Room: Exhibit Hall | Forum 5
Purpose: Gamma analysis is a widely used QA metric to assess the difference between dose distributions. The goal of this investigation is to evaluate the accuracy of the implemented gamma analysis method.
Methods: An automated dose comparison tool was developed using the gamma index pioneered by Low et al with a limited search optimization. Three sample patient cases with doses generated by a treatment planning system and a second-check Monte Carlo dosimetry algorithm were used. A manual spreadsheet calculation of the gamma index was performed at 3 points on each patient, sampled in high and low dose gradients. The distance to agreement (DTA) and dose difference (DD) criteria used were 3mm/3%, 2mm/2% and 1mm/1% for each point. Also, an artificial dose distribution shaped as a spherical â€œbullseyeâ€? was scaled to 97%, 98%, and 99% of the original dose, and shifts of 1mm, 2mm, and 3mm were applied to each dose. The scaling and shift components were used to assess the DD and DTA criteria, respectively. Gamma analyses with multiple DTA/DD criteria were performed between the original and modified dose distributions, and results were assessed qualitatively.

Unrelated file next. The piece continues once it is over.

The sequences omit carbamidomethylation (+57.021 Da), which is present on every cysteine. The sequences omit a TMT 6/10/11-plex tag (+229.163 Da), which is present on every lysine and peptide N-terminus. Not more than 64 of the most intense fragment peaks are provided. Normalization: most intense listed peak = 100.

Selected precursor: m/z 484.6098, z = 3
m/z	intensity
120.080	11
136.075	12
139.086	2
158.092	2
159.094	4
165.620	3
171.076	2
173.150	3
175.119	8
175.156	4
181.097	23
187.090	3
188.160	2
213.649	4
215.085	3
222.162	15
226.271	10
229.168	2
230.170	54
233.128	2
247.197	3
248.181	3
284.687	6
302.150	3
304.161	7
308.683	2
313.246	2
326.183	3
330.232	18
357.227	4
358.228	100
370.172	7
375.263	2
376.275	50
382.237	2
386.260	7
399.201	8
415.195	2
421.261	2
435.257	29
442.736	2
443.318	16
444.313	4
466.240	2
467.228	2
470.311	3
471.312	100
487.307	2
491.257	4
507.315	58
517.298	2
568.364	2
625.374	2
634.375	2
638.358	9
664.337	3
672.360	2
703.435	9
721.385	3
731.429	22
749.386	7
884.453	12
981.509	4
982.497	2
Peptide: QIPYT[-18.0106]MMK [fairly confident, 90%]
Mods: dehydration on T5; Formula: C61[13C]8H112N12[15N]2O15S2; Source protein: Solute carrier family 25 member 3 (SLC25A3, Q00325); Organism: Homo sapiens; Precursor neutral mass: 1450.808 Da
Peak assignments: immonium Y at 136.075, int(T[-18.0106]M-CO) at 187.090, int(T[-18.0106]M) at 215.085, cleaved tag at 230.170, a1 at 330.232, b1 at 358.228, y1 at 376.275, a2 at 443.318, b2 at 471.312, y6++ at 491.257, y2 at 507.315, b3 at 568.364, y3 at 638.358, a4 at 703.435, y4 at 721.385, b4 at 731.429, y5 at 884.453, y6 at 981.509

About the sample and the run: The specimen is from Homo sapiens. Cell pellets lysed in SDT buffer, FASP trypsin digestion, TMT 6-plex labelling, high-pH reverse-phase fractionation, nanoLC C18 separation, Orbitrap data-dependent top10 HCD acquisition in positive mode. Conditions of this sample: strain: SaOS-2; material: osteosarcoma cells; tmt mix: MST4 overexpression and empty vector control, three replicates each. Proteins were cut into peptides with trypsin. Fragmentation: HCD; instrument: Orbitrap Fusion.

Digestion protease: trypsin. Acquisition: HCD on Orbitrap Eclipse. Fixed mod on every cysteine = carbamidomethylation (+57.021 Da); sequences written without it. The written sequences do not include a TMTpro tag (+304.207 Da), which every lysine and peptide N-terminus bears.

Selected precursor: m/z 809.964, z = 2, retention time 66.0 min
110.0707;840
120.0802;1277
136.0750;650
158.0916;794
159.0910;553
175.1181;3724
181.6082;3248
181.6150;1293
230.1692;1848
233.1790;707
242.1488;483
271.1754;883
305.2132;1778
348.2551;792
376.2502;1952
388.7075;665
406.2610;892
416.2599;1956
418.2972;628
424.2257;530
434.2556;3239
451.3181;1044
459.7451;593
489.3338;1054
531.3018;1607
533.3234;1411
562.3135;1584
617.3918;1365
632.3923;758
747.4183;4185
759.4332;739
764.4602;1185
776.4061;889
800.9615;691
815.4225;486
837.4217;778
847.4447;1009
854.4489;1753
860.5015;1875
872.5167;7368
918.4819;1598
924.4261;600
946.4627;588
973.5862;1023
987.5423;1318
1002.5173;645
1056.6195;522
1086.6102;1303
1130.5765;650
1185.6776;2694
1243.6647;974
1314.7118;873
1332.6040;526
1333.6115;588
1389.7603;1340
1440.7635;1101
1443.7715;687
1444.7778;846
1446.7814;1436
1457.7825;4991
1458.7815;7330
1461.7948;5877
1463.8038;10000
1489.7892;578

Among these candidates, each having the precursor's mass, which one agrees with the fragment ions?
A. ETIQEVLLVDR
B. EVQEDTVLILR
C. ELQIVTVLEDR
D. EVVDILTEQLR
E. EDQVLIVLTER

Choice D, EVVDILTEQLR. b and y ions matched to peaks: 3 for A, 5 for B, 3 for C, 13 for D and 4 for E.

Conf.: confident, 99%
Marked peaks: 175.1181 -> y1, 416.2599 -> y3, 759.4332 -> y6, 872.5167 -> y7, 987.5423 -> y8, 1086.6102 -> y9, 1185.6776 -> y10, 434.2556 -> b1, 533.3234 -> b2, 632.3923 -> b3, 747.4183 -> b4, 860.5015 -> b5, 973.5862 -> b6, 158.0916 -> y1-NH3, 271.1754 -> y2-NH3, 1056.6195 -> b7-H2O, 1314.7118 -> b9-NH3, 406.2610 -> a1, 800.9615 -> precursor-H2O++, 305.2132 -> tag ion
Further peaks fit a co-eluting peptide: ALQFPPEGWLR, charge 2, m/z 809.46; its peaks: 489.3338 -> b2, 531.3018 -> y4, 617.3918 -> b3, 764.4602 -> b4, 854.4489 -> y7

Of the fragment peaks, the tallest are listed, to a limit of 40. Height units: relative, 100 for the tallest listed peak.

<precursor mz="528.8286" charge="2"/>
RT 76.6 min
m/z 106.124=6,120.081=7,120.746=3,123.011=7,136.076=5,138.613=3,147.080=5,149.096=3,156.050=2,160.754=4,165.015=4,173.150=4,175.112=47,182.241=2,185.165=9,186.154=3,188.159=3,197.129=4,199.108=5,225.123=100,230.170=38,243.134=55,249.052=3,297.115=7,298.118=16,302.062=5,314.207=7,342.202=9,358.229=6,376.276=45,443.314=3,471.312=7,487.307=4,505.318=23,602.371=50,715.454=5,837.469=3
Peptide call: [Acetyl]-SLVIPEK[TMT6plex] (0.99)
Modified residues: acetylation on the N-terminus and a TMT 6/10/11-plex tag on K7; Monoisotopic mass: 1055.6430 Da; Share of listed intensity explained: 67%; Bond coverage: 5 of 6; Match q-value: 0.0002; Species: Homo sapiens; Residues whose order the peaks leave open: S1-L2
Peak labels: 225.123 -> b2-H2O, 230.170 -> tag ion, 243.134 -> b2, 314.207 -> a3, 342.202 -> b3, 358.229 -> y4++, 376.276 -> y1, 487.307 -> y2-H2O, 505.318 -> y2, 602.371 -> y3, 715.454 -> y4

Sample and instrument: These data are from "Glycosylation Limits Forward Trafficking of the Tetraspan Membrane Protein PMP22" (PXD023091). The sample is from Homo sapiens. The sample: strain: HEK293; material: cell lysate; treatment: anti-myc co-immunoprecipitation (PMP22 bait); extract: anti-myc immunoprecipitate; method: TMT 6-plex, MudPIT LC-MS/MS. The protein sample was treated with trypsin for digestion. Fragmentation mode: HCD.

Results: For all points and DTA/DD criteria assessed, spreadsheet calculation verified that the gamma calculation in the automated dose comparison tool produced results accurate to a high degree of precision (<0.0001). The gamma comparisons between the bullseye dose distribution and modified versions of this distribution yielded 3D gamma maps that visually matched those that were expected.
Conclusion: This study demonstrates the accuracy of the gamma validation tool, providing confidence in its use for comparing doses, such as those generated by a treatment planning system and second-check algorithm.
Funding Support, Disclosures, and Conflict of Interest: All authors are employed by MIM Software Inc. or MIM Software Brussels BVBA.